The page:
Fork Stem Shorten - Page 1 of 2

Figure 1

When making your own human powered vehicle, it is often necessary to shorten a head tube and fork for reasons such as under seat steering clearance, making a matching fork set, or simply for aesthetic purposes. Cutting a head tube down in size is as simple as marking and cutting, but to shorten the fork hardware to match requires cutting and welding with careful alignment. Now, let me get this out of the way before we continue: the section above the fork is technically called "the steerer tube", not the "fork stem", but since the term fork stem is more often used, I will use it as well. No point dwelling on grammatical inexactitudes when the time would be better spent on building something!

This tutorial assumes you have already cut your head tube to the desired length or have one you are planning to use that is too short for the fork stem. Install both bearing cups into the head tube and then install the top hardware on the threaded fork stem (including the top bearing) as shown here. While pressing the head tube up into the top hardware, measure the distance from the underside of the lower cup to the widest part of the fork bearing race. This measurement will represent the amount of material that needs to be taken away from your fork stem. Shown here is a measurement of 3 and one eighth of an inch to be removed.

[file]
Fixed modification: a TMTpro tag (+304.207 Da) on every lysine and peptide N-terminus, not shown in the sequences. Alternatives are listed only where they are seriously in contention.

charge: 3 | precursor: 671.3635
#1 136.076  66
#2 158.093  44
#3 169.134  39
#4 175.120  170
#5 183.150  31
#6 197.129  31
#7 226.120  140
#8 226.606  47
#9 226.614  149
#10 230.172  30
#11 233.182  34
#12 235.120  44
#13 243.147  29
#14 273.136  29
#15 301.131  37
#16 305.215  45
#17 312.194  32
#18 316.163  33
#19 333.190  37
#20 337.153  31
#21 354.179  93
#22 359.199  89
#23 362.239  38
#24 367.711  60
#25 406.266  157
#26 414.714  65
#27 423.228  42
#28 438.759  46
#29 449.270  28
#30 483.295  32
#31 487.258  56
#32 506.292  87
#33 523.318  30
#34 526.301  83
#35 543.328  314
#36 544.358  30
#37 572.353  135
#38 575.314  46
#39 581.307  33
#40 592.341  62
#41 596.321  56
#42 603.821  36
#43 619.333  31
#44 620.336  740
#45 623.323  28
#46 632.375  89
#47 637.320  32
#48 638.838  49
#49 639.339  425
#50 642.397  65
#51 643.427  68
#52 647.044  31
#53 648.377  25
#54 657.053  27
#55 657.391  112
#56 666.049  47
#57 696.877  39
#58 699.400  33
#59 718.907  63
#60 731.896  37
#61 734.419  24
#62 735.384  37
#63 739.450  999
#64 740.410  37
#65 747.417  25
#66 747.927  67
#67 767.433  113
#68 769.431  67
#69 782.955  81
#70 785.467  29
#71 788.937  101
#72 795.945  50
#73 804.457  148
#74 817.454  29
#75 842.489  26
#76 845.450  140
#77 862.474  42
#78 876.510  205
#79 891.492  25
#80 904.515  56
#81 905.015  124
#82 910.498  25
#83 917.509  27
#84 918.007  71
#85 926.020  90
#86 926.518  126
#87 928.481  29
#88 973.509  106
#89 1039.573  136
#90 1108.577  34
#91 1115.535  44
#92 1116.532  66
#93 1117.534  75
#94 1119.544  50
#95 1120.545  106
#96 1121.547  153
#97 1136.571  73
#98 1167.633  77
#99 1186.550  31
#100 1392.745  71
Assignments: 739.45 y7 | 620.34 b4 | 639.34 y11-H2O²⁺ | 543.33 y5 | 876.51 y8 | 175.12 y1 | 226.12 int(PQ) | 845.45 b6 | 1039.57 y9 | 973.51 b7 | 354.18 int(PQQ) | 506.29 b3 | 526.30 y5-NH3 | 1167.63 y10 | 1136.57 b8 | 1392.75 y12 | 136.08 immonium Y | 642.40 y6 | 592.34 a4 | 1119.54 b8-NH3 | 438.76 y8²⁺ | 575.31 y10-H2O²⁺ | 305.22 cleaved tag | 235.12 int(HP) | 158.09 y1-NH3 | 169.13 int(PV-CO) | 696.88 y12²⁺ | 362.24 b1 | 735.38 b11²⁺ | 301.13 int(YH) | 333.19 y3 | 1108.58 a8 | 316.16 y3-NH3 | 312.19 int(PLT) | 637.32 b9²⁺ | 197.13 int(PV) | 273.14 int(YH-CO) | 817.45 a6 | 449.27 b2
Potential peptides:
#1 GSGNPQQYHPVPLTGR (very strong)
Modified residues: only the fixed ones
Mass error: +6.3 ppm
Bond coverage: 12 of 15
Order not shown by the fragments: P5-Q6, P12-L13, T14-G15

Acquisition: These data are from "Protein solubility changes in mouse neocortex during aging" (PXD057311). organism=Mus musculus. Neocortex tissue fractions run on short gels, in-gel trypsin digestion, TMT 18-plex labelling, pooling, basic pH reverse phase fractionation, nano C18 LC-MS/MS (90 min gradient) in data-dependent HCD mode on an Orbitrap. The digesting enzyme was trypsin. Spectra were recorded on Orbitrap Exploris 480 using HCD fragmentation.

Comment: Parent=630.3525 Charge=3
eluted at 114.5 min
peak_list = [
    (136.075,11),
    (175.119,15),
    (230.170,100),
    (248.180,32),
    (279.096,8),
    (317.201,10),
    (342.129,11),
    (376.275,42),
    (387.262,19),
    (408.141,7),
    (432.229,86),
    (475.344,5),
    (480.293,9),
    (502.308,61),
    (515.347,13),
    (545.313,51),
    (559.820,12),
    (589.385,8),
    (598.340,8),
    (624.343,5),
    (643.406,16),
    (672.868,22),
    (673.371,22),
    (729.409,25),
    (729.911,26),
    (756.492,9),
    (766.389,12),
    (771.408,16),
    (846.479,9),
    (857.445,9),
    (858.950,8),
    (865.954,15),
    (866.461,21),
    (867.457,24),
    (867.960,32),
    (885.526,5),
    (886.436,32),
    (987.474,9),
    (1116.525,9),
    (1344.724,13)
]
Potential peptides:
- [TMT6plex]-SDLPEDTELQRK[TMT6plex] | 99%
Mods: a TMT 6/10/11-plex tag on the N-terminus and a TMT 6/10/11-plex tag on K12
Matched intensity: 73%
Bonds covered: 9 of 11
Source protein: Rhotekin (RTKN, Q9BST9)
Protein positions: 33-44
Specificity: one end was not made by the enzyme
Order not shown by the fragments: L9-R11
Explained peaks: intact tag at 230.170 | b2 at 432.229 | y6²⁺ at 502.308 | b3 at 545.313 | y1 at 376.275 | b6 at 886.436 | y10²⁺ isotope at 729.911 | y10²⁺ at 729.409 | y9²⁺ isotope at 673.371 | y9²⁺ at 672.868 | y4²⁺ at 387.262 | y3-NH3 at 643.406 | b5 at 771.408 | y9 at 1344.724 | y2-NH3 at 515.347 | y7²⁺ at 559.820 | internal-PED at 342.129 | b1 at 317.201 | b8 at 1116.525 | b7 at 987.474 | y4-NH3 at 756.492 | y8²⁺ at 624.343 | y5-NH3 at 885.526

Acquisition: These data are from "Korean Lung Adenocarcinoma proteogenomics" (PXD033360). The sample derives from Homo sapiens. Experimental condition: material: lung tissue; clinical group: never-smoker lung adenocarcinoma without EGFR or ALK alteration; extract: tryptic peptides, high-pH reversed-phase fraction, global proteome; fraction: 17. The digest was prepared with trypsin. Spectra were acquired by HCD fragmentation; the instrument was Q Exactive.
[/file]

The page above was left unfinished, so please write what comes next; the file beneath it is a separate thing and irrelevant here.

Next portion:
Figure 2

Mark your fork stem using you measurement about an inch above the bearing race so that the welded area will not end up inside the bearing cup where the clearance is minimal. There are two methods that can be used to trim cut the head tube stem: freehand cutting with a hacksaw or zip disc and a tubing cutter. If you don't have a tubing cutter, you can make a cutting guide by wrapping some tape around the fork stem so that it makes a straight line around the circumference of the fork stem tubing.

Figure 3

A tubing cutter is an inexpensive hand tool that will make a perfect cut by running a sharp disc around the tube much like a guided pizza cutter. The benefit to using a tube cutter is that the joint will be perfect when you place the two pieces back together for welding. To use the tubing cutter, place the cutting wheel on the marked line, tighten the clamp wheel, and then turn the tool around the tubing until it there is little friction. Repeat this process until the cutting wheel has made it completely through the tubing. Cutting a fork stem will take about 30 seconds using this tool.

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You can build it yourself from our easy to follow DIY plans!